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Fear Is A Lost Little Boy on A Bus

This is another literature assignment for a unit appropriately called ‘Writing Creative Non-fiction.’ We were required to write a 1500 word immersion essay—something I had never attempted before, but I grabbed my friend Tom and we headed out into the city for a ‘night on the town’ and there I was confronted with both my agoraphobia and my lost youth. It’s not one of my best pieces but it’s well worth a read – if not for mere entertainment, as there are a few memorable characters we came across.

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Why Haruki Murakami is so Very Japanese

by Jakob Ryce / 5th June, 2018 Haruki Murakami belongs to a new generation of contemporary authors who speak to the eclectic, progressive spirit of Japan, often communicating his theories through popular magazines and resisting traditional literary labels, such as ‘jun bungaku, pure literature, opting instead for the Anglicism fuikkushon, fiction’ (Stretcher 1998). And this indifference with the Japanese literary establishment has sparked debate if this is Murakami’s rejection ‘of literature as “art” in the contemporary period’ (Stretcher 1998). Murakami’s writing style lives in the present and is uncluttered by hyperbolic descriptions; a minimalist who embraces the Japanese concept of Kanso – avoiding accentuation to allow room for simplicity. Comparatively, his writing often features English expressions, which are translated back into Japanese. ‘Murakami writes in Japanese, but his writing is not really Japanese. If you translate it into American English, it can be read very naturally in New York’ (Stretcher 1998). Nonetheless, the ‘internationality’ and transparency of his writing style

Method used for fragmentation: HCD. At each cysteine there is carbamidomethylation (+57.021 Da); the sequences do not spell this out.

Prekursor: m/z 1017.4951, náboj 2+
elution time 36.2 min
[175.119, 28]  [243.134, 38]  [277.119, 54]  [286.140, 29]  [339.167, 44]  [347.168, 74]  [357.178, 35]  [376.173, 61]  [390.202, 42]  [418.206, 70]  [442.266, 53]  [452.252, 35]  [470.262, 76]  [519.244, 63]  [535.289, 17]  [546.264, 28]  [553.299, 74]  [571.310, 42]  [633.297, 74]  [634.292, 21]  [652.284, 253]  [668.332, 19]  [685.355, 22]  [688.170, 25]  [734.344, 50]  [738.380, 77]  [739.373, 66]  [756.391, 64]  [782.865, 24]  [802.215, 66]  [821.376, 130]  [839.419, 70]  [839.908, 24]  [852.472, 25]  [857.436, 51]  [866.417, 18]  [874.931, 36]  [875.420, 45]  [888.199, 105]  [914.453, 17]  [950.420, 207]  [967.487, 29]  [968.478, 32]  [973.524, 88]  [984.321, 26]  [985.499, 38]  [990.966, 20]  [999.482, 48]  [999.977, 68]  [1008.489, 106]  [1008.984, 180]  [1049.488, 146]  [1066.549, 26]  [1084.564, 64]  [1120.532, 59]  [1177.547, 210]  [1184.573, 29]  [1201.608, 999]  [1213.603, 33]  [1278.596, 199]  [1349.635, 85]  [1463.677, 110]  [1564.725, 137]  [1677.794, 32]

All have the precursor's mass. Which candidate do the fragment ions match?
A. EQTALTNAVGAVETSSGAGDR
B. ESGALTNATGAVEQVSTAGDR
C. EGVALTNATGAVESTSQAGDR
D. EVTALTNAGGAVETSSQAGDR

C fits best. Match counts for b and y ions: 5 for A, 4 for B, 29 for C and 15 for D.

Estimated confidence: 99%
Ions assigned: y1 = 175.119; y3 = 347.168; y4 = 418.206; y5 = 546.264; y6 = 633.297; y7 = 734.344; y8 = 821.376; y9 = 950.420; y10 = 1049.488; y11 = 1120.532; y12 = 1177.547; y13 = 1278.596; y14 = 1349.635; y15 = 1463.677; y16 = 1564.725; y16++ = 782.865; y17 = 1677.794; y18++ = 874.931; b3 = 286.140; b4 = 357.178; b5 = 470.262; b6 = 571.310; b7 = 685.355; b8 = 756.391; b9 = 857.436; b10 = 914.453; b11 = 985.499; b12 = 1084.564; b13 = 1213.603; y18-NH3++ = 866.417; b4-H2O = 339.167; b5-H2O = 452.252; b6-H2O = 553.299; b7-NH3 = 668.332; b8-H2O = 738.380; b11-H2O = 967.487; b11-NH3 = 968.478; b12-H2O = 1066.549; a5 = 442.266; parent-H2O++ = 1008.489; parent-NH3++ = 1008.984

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Fahrenheit 451 & Bradbury’s Foresight of Fire

by Jakob Ryce / 28th April 2018 In Fahrenheit 451 Ray Bradbury creates a hedonistic society that thrives on ignorance, is dependent on technology and constantly distracted by ‘TV parlours’ (Bradbury, Ray 1953, p. 31). It’s a novel that’s shockingly prophetic and its concepts go far beyond the author’s own imaginings. Free-thinkers, or individuals in possession of literature, are seen as a threat to peace, as books ‘… are thought only to lead to political and social idealism, which in turn leads to dissent, unrest and unhappiness’ (Rutten, Kris 2011). But what can we learn about our contemporary society from novels such as Fahrenheit 451? Do our social values and cultural practices mimic literature or is it the other way around? ‘Who is predicting this future? From what perspective is this future imagined?’ (Rutten, Soetaert & Vandermeersche 2011). This essay will attempt to analyse how digital distractions connect to social and cultural commentaries found in Bradbury’s classic story. One crucial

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